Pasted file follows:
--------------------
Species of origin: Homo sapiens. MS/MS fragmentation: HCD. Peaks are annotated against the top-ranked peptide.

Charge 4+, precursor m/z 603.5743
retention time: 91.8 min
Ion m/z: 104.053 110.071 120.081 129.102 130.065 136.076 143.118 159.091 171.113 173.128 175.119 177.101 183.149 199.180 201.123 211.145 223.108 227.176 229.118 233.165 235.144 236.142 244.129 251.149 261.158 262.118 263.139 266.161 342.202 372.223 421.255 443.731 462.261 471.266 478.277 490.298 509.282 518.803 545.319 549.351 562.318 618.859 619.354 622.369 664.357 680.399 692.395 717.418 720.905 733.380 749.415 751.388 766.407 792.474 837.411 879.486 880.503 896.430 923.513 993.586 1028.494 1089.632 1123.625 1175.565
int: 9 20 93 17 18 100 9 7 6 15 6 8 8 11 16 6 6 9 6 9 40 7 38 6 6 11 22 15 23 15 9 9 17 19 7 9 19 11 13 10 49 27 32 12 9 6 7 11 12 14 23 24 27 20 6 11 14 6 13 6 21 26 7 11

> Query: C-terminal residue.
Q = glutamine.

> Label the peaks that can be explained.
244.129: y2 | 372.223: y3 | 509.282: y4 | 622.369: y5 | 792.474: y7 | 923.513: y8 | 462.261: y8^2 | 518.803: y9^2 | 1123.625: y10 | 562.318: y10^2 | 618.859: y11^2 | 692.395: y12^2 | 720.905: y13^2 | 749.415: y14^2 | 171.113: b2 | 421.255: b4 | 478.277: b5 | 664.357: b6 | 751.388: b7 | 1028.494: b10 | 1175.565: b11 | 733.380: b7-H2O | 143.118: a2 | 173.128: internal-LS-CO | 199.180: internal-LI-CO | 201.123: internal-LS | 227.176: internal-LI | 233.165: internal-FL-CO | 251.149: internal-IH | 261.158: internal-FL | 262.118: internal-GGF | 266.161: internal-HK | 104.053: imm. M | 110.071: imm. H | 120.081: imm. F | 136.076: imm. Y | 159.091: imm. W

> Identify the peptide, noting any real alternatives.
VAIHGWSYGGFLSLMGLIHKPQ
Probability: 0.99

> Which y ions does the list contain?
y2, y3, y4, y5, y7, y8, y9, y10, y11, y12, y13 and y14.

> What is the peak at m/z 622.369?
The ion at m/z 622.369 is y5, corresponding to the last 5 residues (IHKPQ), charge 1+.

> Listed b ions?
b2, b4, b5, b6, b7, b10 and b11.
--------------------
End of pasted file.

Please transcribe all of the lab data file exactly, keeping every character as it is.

Species of origin: Homo sapiens. MS/MS fragmentation: HCD. Peaks are annotated against the top-ranked peptide.

Charge 4+, precursor m/z 603.5743
retention time: 91.8 min
Ion m/z: 104.053 110.071 120.081 129.102 130.065 136.076 143.118 159.091 171.113 173.128 175.119 177.101 183.149 199.180 201.123 211.145 223.108 227.176 229.118 233.165 235.144 236.142 244.129 251.149 261.158 262.118 263.139 266.161 342.202 372.223 421.255 443.731 462.261 471.266 478.277 490.298 509.282 518.803 545.319 549.351 562.318 618.859 619.354 622.369 664.357 680.399 692.395 717.418 720.905 733.380 749.415 751.388 766.407 792.474 837.411 879.486 880.503 896.430 923.513 993.586 1028.494 1089.632 1123.625 1175.565
int: 9 20 93 17 18 100 9 7 6 15 6 8 8 11 16 6 6 9 6 9 40 7 38 6 6 11 22 15 23 15 9 9 17 19 7 9 19 11 13 10 49 27 32 12 9 6 7 11 12 14 23 24 27 20 6 11 14 6 13 6 21 26 7 11

> Query: C-terminal residue.
Q = glutamine.

> Label the peaks that can be explained.
244.129: y2 | 372.223: y3 | 509.282: y4 | 622.369: y5 | 792.474: y7 | 923.513: y8 | 462.261: y8^2 | 518.803: y9^2 | 1123.625: y10 | 562.318: y10^2 | 618.859: y11^2 | 692.395: y12^2 | 720.905: y13^2 | 749.415: y14^2 | 171.113: b2 | 421.255: b4 | 478.277: b5 | 664.357: b6 | 751.388: b7 | 1028.494: b10 | 1175.565: b11 | 733.380: b7-H2O | 143.118: a2 | 173.128: internal-LS-CO | 199.180: internal-LI-CO | 201.123: internal-LS | 227.176: internal-LI | 233.165: internal-FL-CO | 251.149: internal-IH | 261.158: internal-FL | 262.118: internal-GGF | 266.161: internal-HK | 104.053: imm. M | 110.071: imm. H | 120.081: imm. F | 136.076: imm. Y | 159.091: imm. W

> Identify the peptide, noting any real alternatives.
VAIHGWSYGGFLSLMGLIHKPQ
Probability: 0.99

> Which y ions does the list contain?
y2, y3, y4, y5, y7, y8, y9, y10, y11, y12, y13 and y14.

> What is the peak at m/z 622.369?
The ion at m/z 622.369 is y5, corresponding to the last 5 residues (IHKPQ), charge 1+.

> Listed b ions?
b2, b4, b5, b6, b7, b10 and b11.